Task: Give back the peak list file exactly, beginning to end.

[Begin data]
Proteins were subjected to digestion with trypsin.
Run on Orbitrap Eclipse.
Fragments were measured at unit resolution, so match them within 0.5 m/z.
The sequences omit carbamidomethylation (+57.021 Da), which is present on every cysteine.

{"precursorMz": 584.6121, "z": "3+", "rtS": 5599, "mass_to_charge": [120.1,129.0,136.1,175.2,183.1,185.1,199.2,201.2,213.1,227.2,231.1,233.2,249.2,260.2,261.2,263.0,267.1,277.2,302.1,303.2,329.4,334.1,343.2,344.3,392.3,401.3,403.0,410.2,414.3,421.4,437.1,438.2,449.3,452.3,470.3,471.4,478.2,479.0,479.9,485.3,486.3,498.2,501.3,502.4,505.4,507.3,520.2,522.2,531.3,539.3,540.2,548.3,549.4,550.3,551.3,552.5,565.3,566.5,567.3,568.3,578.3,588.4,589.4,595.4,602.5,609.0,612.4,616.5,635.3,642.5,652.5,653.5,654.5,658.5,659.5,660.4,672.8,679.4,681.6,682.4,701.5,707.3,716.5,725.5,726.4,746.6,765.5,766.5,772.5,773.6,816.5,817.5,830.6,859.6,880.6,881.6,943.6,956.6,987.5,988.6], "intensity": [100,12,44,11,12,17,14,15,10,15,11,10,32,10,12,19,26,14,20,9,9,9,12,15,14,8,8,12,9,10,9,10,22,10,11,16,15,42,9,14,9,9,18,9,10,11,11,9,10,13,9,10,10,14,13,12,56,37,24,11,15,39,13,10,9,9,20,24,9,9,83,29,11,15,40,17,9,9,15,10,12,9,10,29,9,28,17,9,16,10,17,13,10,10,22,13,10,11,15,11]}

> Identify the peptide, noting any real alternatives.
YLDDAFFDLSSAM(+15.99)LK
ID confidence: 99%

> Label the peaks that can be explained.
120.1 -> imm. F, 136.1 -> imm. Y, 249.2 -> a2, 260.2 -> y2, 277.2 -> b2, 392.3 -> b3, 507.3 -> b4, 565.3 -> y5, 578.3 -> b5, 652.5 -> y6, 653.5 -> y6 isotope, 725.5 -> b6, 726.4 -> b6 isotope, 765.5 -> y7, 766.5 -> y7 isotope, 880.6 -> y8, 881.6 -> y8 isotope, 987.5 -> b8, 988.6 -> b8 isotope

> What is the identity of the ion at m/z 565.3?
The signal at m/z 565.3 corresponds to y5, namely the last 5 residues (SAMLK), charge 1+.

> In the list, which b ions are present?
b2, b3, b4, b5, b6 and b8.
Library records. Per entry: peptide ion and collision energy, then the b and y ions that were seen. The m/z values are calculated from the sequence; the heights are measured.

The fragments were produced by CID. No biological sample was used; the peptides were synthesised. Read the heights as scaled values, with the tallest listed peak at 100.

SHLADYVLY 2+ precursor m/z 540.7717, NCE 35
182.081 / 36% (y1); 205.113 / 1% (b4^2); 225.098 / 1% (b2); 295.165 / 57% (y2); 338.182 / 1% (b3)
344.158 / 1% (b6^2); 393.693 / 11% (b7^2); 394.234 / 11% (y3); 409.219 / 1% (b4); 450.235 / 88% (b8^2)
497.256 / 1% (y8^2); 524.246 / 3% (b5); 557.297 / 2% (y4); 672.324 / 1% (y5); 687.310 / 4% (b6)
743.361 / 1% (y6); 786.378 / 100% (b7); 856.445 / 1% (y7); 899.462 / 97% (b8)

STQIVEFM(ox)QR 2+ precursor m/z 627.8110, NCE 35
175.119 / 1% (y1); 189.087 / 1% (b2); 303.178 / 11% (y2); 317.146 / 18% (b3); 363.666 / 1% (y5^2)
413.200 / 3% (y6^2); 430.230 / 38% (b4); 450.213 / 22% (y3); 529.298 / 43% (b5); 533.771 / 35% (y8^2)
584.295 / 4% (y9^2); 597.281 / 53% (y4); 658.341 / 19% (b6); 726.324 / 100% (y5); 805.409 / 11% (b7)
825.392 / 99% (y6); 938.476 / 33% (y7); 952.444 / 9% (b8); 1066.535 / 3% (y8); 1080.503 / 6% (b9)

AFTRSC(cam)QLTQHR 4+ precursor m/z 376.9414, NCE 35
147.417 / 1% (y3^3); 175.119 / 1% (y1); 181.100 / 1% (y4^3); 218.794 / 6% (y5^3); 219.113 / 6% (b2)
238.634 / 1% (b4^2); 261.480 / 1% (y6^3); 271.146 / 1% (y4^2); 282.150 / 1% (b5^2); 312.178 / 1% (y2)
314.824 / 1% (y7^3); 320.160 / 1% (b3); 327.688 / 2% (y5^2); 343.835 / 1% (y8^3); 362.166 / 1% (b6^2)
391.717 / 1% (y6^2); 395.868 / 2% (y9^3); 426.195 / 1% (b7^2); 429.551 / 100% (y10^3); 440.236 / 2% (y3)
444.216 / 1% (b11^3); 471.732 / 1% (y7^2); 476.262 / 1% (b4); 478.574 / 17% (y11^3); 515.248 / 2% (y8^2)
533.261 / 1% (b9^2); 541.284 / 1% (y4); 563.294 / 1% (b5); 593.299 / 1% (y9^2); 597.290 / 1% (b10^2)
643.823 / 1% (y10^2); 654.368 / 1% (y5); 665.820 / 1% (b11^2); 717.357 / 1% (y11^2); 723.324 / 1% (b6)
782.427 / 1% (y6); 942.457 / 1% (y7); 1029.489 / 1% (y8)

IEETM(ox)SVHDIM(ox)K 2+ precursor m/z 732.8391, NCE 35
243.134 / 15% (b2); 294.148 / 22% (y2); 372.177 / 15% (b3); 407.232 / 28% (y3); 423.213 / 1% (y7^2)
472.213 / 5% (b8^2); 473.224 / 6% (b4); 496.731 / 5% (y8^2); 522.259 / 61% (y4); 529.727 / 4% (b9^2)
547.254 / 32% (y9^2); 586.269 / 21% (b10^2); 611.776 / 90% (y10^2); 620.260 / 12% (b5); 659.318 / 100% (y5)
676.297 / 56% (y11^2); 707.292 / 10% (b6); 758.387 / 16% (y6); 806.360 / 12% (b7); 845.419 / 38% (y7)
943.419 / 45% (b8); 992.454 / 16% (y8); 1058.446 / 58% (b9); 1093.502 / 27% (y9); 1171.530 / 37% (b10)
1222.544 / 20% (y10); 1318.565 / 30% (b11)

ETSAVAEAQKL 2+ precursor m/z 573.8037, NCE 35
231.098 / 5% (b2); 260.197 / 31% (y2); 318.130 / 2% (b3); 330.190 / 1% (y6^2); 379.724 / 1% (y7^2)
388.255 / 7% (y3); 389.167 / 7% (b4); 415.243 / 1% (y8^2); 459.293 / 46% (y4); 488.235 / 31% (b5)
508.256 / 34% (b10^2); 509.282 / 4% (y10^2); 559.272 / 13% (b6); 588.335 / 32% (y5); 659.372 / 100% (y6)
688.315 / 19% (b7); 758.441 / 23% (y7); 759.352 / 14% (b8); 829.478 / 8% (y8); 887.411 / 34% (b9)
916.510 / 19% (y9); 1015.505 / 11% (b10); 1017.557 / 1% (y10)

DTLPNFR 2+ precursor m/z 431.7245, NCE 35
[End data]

Proteins were subjected to digestion with trypsin.
Run on Orbitrap Eclipse.
Fragments were measured at unit resolution, so match them within 0.5 m/z.
The sequences omit carbamidomethylation (+57.021 Da), which is present on every cysteine.

{"precursorMz": 584.6121, "z": "3+", "rtS": 5599, "mass_to_charge": [120.1,129.0,136.1,175.2,183.1,185.1,199.2,201.2,213.1,227.2,231.1,233.2,249.2,260.2,261.2,263.0,267.1,277.2,302.1,303.2,329.4,334.1,343.2,344.3,392.3,401.3,403.0,410.2,414.3,421.4,437.1,438.2,449.3,452.3,470.3,471.4,478.2,479.0,479.9,485.3,486.3,498.2,501.3,502.4,505.4,507.3,520.2,522.2,531.3,539.3,540.2,548.3,549.4,550.3,551.3,552.5,565.3,566.5,567.3,568.3,578.3,588.4,589.4,595.4,602.5,609.0,612.4,616.5,635.3,642.5,652.5,653.5,654.5,658.5,659.5,660.4,672.8,679.4,681.6,682.4,701.5,707.3,716.5,725.5,726.4,746.6,765.5,766.5,772.5,773.6,816.5,817.5,830.6,859.6,880.6,881.6,943.6,956.6,987.5,988.6], "intensity": [100,12,44,11,12,17,14,15,10,15,11,10,32,10,12,19,26,14,20,9,9,9,12,15,14,8,8,12,9,10,9,10,22,10,11,16,15,42,9,14,9,9,18,9,10,11,11,9,10,13,9,10,10,14,13,12,56,37,24,11,15,39,13,10,9,9,20,24,9,9,83,29,11,15,40,17,9,9,15,10,12,9,10,29,9,28,17,9,16,10,17,13,10,10,22,13,10,11,15,11]}

> Identify the peptide, noting any real alternatives.
YLDDAFFDLSSAM(+15.99)LK
ID confidence: 99%

> Label the peaks that can be explained.
120.1 -> imm. F, 136.1 -> imm. Y, 249.2 -> a2, 260.2 -> y2, 277.2 -> b2, 392.3 -> b3, 507.3 -> b4, 565.3 -> y5, 578.3 -> b5, 652.5 -> y6, 653.5 -> y6 isotope, 725.5 -> b6, 726.4 -> b6 isotope, 765.5 -> y7, 766.5 -> y7 isotope, 880.6 -> y8, 881.6 -> y8 isotope, 987.5 -> b8, 988.6 -> b8 isotope

> What is the identity of the ion at m/z 565.3?
The signal at m/z 565.3 corresponds to y5, namely the last 5 residues (SAMLK), charge 1+.

> In the list, which b ions are present?
b2, b3, b4, b5, b6 and b8.
Library records. Per entry: peptide ion and collision energy, then the b and y ions that were seen. The m/z values are calculated from the sequence; the heights are measured.

The fragments were produced by CID. No biological sample was used; the peptides were synthesised. Read the heights as scaled values, with the tallest listed peak at 100.

SHLADYVLY 2+ precursor m/z 540.7717, NCE 35
182.081 / 36% (y1); 205.113 / 1% (b4^2); 225.098 / 1% (b2); 295.165 / 57% (y2); 338.182 / 1% (b3)
344.158 / 1% (b6^2); 393.693 / 11% (b7^2); 394.234 / 11% (y3); 409.219 / 1% (b4); 450.235 / 88% (b8^2)
497.256 / 1% (y8^2); 524.246 / 3% (b5); 557.297 / 2% (y4); 672.324 / 1% (y5); 687.310 / 4% (b6)
743.361 / 1% (y6); 786.378 / 100% (b7); 856.445 / 1% (y7); 899.462 / 97% (b8)

STQIVEFM(ox)QR 2+ precursor m/z 627.8110, NCE 35
175.119 / 1% (y1); 189.087 / 1% (b2); 303.178 / 11% (y2); 317.146 / 18% (b3); 363.666 / 1% (y5^2)
413.200 / 3% (y6^2); 430.230 / 38% (b4); 450.213 / 22% (y3); 529.298 / 43% (b5); 533.771 / 35% (y8^2)
584.295 / 4% (y9^2); 597.281 / 53% (y4); 658.341 / 19% (b6); 726.324 / 100% (y5); 805.409 / 11% (b7)
825.392 / 99% (y6); 938.476 / 33% (y7); 952.444 / 9% (b8); 1066.535 / 3% (y8); 1080.503 / 6% (b9)

AFTRSC(cam)QLTQHR 4+ precursor m/z 376.9414, NCE 35
147.417 / 1% (y3^3); 175.119 / 1% (y1); 181.100 / 1% (y4^3); 218.794 / 6% (y5^3); 219.113 / 6% (b2)
238.634 / 1% (b4^2); 261.480 / 1% (y6^3); 271.146 / 1% (y4^2); 282.150 / 1% (b5^2); 312.178 / 1% (y2)
314.824 / 1% (y7^3); 320.160 / 1% (b3); 327.688 / 2% (y5^2); 343.835 / 1% (y8^3); 362.166 / 1% (b6^2)
391.717 / 1% (y6^2); 395.868 / 2% (y9^3); 426.195 / 1% (b7^2); 429.551 / 100% (y10^3); 440.236 / 2% (y3)
444.216 / 1% (b11^3); 471.732 / 1% (y7^2); 476.262 / 1% (b4); 478.574 / 17% (y11^3); 515.248 / 2% (y8^2)
533.261 / 1% (b9^2); 541.284 / 1% (y4); 563.294 / 1% (b5); 593.299 / 1% (y9^2); 597.290 / 1% (b10^2)
643.823 / 1% (y10^2); 654.368 / 1% (y5); 665.820 / 1% (b11^2); 717.357 / 1% (y11^2); 723.324 / 1% (b6)
782.427 / 1% (y6); 942.457 / 1% (y7); 1029.489 / 1% (y8)

IEETM(ox)SVHDIM(ox)K 2+ precursor m/z 732.8391, NCE 35
243.134 / 15% (b2); 294.148 / 22% (y2); 372.177 / 15% (b3); 407.232 / 28% (y3); 423.213 / 1% (y7^2)
472.213 / 5% (b8^2); 473.224 / 6% (b4); 496.731 / 5% (y8^2); 522.259 / 61% (y4); 529.727 / 4% (b9^2)
547.254 / 32% (y9^2); 586.269 / 21% (b10^2); 611.776 / 90% (y10^2); 620.260 / 12% (b5); 659.318 / 100% (y5)
676.297 / 56% (y11^2); 707.292 / 10% (b6); 758.387 / 16% (y6); 806.360 / 12% (b7); 845.419 / 38% (y7)
943.419 / 45% (b8); 992.454 / 16% (y8); 1058.446 / 58% (b9); 1093.502 / 27% (y9); 1171.530 / 37% (b10)
1222.544 / 20% (y10); 1318.565 / 30% (b11)

ETSAVAEAQKL 2+ precursor m/z 573.8037, NCE 35
231.098 / 5% (b2); 260.197 / 31% (y2); 318.130 / 2% (b3); 330.190 / 1% (y6^2); 379.724 / 1% (y7^2)
388.255 / 7% (y3); 389.167 / 7% (b4); 415.243 / 1% (y8^2); 459.293 / 46% (y4); 488.235 / 31% (b5)
508.256 / 34% (b10^2); 509.282 / 4% (y10^2); 559.272 / 13% (b6); 588.335 / 32% (y5); 659.372 / 100% (y6)
688.315 / 19% (b7); 758.441 / 23% (y7); 759.352 / 14% (b8); 829.478 / 8% (y8); 887.411 / 34% (b9)
916.510 / 19% (y9); 1015.505 / 11% (b10); 1017.557 / 1% (y10)

DTLPNFR 2+ precursor m/z 431.7245, NCE 35